Exercise 1.9 - Image Streams & Secrets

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Image Stream

Image streams can be used to automatically perform an action when new images are created. Builds and deployments can watch an image stream to receive notifications when new images are added and react by performing a build or deployment, respectively.

For example, if a deployment is using a certain image and a new version of that image is created, a deployment could be automatically performed.


A Secret is an object that contains a small amount of sensitive data such as a password, a token, or a key. Such information might otherwise be put in a Pod specification or in an image; putting it in a Secret object allows for more control over how it is used, and reduces the risk of accidental exposure. Users can create secrets, and the system also creates some secrets.

Key properties include:

  • Secret data can be referenced independently from its definition.

  • Secret data volumes are backed by temporary file-storage facilities (tmpfs) and never come to rest on a node.

  • Secret data can be shared within a namespace.

Image Streams & Secrets

Step 1:

Check your user

see what user you are loged in as
oc whoami
login as system:admin
oc login -u system:admin

Step 2:

Create the default image streams

Now we are going to create a JBoss image stream. Image streams present a single virtual view of related images.

create the image stream
cd jboss-openshift-templates

oc create -n openshift -f jboss-image-streams.json
switch to developer
oc login -u developer

Now create a new project called SSO.

SSO Project
oc new-project sso --description="Red Hat SSO" --display-name="SSO Keycloak"

Click on the SSO Keycloak project you just created.

sso project
Figure 1. Click SSO Keycloak Project

Step 3:

Create Red Hat SSO application

The Red Hat SSO container needs secrets from the Java Key Store (jks for short). Instead of hard coding these into the SSO image itself, OpenShift utilizes Secrets to hold the sensitive information.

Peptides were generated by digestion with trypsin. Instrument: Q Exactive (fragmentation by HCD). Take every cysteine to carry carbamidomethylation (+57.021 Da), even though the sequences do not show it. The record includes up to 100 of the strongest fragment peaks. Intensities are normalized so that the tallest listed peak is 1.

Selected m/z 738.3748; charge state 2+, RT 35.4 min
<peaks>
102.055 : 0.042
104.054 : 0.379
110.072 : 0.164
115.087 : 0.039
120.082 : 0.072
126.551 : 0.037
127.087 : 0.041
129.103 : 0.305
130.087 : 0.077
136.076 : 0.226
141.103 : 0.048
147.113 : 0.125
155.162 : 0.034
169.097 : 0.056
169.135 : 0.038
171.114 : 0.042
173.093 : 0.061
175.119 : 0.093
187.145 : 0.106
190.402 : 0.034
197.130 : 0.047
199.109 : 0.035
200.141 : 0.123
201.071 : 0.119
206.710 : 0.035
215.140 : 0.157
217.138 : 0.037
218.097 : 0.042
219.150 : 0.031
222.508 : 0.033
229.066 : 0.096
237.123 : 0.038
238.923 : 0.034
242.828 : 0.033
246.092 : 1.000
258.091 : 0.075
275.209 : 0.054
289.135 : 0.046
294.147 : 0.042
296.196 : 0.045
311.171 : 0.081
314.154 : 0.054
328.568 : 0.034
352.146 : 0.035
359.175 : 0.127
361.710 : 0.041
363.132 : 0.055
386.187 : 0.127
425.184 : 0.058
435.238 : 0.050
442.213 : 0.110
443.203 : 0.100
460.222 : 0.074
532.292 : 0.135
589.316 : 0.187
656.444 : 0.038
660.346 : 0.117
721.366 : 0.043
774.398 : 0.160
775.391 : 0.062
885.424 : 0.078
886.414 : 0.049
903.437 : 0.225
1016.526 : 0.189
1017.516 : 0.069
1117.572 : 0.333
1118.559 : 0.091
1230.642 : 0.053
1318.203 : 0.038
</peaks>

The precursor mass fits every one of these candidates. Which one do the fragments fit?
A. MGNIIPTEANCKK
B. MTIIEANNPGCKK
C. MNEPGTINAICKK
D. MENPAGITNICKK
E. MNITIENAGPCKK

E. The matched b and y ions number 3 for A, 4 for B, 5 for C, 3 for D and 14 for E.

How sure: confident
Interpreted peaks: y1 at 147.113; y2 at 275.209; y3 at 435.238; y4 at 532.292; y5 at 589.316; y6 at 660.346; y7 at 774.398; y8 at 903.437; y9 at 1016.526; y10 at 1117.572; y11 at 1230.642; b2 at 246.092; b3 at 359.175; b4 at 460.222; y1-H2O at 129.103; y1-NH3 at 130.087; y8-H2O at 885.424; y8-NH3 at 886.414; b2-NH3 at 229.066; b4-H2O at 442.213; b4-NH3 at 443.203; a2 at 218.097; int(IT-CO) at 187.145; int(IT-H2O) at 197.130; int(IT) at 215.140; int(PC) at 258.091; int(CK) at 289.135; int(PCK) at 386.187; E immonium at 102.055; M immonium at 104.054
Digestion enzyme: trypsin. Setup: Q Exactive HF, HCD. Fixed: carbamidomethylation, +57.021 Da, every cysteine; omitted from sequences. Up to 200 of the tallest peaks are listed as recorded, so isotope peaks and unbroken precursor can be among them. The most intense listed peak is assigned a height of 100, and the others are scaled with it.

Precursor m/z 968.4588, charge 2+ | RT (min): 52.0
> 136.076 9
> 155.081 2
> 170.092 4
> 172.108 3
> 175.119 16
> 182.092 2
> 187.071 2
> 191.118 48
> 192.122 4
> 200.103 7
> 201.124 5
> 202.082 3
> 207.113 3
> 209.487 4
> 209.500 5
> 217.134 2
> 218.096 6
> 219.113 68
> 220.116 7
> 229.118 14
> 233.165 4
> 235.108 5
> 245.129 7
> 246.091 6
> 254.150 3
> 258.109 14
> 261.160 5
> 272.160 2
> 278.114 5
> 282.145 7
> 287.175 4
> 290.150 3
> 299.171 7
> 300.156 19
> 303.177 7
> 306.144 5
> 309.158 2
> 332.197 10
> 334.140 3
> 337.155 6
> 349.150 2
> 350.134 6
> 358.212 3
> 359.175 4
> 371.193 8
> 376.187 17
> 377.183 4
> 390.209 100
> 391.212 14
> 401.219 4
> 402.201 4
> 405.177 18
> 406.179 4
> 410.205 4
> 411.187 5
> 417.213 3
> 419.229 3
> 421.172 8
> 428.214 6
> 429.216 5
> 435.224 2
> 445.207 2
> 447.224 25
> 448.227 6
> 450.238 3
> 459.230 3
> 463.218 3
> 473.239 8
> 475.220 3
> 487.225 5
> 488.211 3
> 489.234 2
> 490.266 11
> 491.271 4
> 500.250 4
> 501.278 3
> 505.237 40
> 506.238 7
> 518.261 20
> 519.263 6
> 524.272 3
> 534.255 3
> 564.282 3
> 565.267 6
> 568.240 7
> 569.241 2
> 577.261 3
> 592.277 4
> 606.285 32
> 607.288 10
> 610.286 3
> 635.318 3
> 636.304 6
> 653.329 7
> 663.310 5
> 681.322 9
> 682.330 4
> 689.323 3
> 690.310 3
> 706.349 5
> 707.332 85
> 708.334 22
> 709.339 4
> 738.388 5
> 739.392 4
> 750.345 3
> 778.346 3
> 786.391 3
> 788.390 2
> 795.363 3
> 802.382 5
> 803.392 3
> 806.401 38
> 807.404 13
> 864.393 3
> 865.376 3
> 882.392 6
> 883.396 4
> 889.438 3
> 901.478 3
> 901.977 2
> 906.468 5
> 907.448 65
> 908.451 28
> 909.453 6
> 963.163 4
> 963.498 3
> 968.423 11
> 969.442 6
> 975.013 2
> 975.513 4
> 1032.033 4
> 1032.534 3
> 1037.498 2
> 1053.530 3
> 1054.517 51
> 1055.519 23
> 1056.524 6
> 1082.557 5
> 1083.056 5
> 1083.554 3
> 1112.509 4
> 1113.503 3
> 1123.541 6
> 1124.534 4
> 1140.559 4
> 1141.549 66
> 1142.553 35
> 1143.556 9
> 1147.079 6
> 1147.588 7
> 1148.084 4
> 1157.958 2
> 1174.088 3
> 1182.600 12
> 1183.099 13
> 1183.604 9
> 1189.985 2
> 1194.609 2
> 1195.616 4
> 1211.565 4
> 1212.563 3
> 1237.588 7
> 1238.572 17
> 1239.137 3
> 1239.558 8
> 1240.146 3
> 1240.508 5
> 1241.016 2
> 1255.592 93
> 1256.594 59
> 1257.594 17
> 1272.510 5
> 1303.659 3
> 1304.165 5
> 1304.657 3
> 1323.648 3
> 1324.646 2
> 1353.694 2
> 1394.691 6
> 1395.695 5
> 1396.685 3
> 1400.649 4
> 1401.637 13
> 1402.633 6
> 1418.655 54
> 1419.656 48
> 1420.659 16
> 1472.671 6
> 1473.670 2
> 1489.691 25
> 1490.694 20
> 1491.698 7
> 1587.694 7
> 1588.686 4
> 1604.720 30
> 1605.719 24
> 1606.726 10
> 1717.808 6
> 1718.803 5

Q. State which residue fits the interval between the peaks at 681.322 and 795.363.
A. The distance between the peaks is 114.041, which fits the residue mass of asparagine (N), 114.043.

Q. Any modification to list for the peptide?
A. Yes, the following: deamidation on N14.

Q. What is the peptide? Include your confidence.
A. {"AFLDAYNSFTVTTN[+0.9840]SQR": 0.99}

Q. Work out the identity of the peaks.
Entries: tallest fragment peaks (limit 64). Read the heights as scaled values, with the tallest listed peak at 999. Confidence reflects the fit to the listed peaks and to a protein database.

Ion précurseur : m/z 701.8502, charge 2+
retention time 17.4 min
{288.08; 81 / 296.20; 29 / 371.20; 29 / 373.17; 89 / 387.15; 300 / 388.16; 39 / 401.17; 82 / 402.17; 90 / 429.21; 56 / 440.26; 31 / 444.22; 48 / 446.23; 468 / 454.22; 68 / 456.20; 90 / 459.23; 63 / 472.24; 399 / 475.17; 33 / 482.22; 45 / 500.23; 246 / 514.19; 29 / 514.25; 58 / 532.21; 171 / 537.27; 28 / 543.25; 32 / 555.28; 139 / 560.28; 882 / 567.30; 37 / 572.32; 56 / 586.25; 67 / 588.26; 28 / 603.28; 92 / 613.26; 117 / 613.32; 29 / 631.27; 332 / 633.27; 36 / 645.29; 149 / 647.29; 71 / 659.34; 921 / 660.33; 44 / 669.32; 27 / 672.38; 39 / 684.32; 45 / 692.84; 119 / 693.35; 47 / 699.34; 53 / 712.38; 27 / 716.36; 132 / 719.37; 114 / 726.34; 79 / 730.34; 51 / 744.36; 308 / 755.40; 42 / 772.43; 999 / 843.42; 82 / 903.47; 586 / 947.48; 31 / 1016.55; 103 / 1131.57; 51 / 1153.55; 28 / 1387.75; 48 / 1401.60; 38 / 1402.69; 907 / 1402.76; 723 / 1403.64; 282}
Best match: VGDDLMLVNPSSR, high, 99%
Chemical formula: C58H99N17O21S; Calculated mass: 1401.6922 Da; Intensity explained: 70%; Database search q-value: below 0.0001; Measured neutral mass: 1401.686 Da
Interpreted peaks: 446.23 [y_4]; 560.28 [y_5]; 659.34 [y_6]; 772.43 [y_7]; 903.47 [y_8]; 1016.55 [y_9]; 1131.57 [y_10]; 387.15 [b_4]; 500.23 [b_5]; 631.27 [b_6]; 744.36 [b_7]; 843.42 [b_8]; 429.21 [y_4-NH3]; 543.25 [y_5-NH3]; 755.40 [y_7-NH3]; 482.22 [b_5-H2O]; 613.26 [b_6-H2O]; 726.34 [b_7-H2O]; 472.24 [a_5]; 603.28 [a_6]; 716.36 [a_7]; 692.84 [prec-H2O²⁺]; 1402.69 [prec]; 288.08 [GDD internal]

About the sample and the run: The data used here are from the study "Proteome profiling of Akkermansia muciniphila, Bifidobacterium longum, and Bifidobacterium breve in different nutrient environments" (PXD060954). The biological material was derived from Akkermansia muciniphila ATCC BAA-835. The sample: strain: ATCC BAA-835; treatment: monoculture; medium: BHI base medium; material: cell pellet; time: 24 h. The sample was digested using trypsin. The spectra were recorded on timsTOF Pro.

To get a feeling of what a secrets file looks like cat out the following file.

cat secrets/sso-app-secret.json

This is a excerpt of the Secret file.

"kind": "Secret", (1)
"apiVersion": "v1",
"metadata": {
    "annotations": {
        "description": "Default secret file with name 'jboss' and password 'mykeystorepass'"
        "name": "sso-app-secret" (2)
        "data": {
                "keystore.jks": "/u3+7QAAAAIAAAABAAAAAQAF.....<snip> (3)
  1. Type of Object

  2. Name of the Secret

  3. The actual key & value of the secret, base64 encoded.

The Secret object type provides a mechanism to hold sensitive information such as passwords. Secrets decouple sensitive content from the pods. You can mount secrets into containers using a volume plug-in or the system can use secrets to perform actions on behalf of a pod.

create secrets for SSO
oc create -n sso -f secrets/sso-app-secret.json

Now lets launch the app

launch SSO
oc process -f sso/sso71-https.json -p HTTPS_NAME=jboss HTTPS_PASSWORD=mykeystorepass | oc create -n sso -f -

You will see two pods with different routes being built, the first is for a plain http route to the app, the second is via a https route. Click the top url (example for student 0: https://secure-sso-sso.apps.ose.0.redhatgov.io).

sso overview
Figure 2. SSO Keycloak Project

Add auth to the end of the url

sso auth

Now click Administration Console

sso admin console

The default password is admin / admin

login to SSO
username:  admin

password:  admin
sso main login
Figure 3. Red Hat SSO Login

This is Red Hat’s SSO server. Red Hat Single Sign-On (RH-SSO) is based on the Keycloak project and enables you to secure your web applications by providing Web single sign-on (SSO) capabilities based on popular standards such as SAML 2.0, OpenID Connect and OAuth 2.0.

The RH-SSO server can act as a SAML or OpenID Connect-based Identity Provider, mediating with your enterprise user directory or 3rd-party SSO provider for identity information and your applications via standards-based tokens. This is like having your own login with your Gmail or Facebook account you see all over the web. Now you can control your own identity provider instead of relying on third parties for that.


  • Authentication Server: Acts as a standalone SAML or OpenID Connect-based Identity Provider.

  • User Federation: Certified with LDAP servers and Microsoft Active Directory as sources for user information.

  • Identity Brokering: Integrates with 3rd-party Identity Providers including leading social networks as identity source.

  • REST APIs and Administration GUI: Specify user federation, role mapping, and client applications with easy-to-use Administration GUI and REST APIs.

sso main
Figure 4. Red Hat SSO Overview

We went over a lot in this one, but if you made it this far you successfully

  • Deployed a OpenShift imagestream

  • Learned about OpenShift Secrets

  • Deployed a SSL secured & containerized application

  • Got a overview of Red Hat SSO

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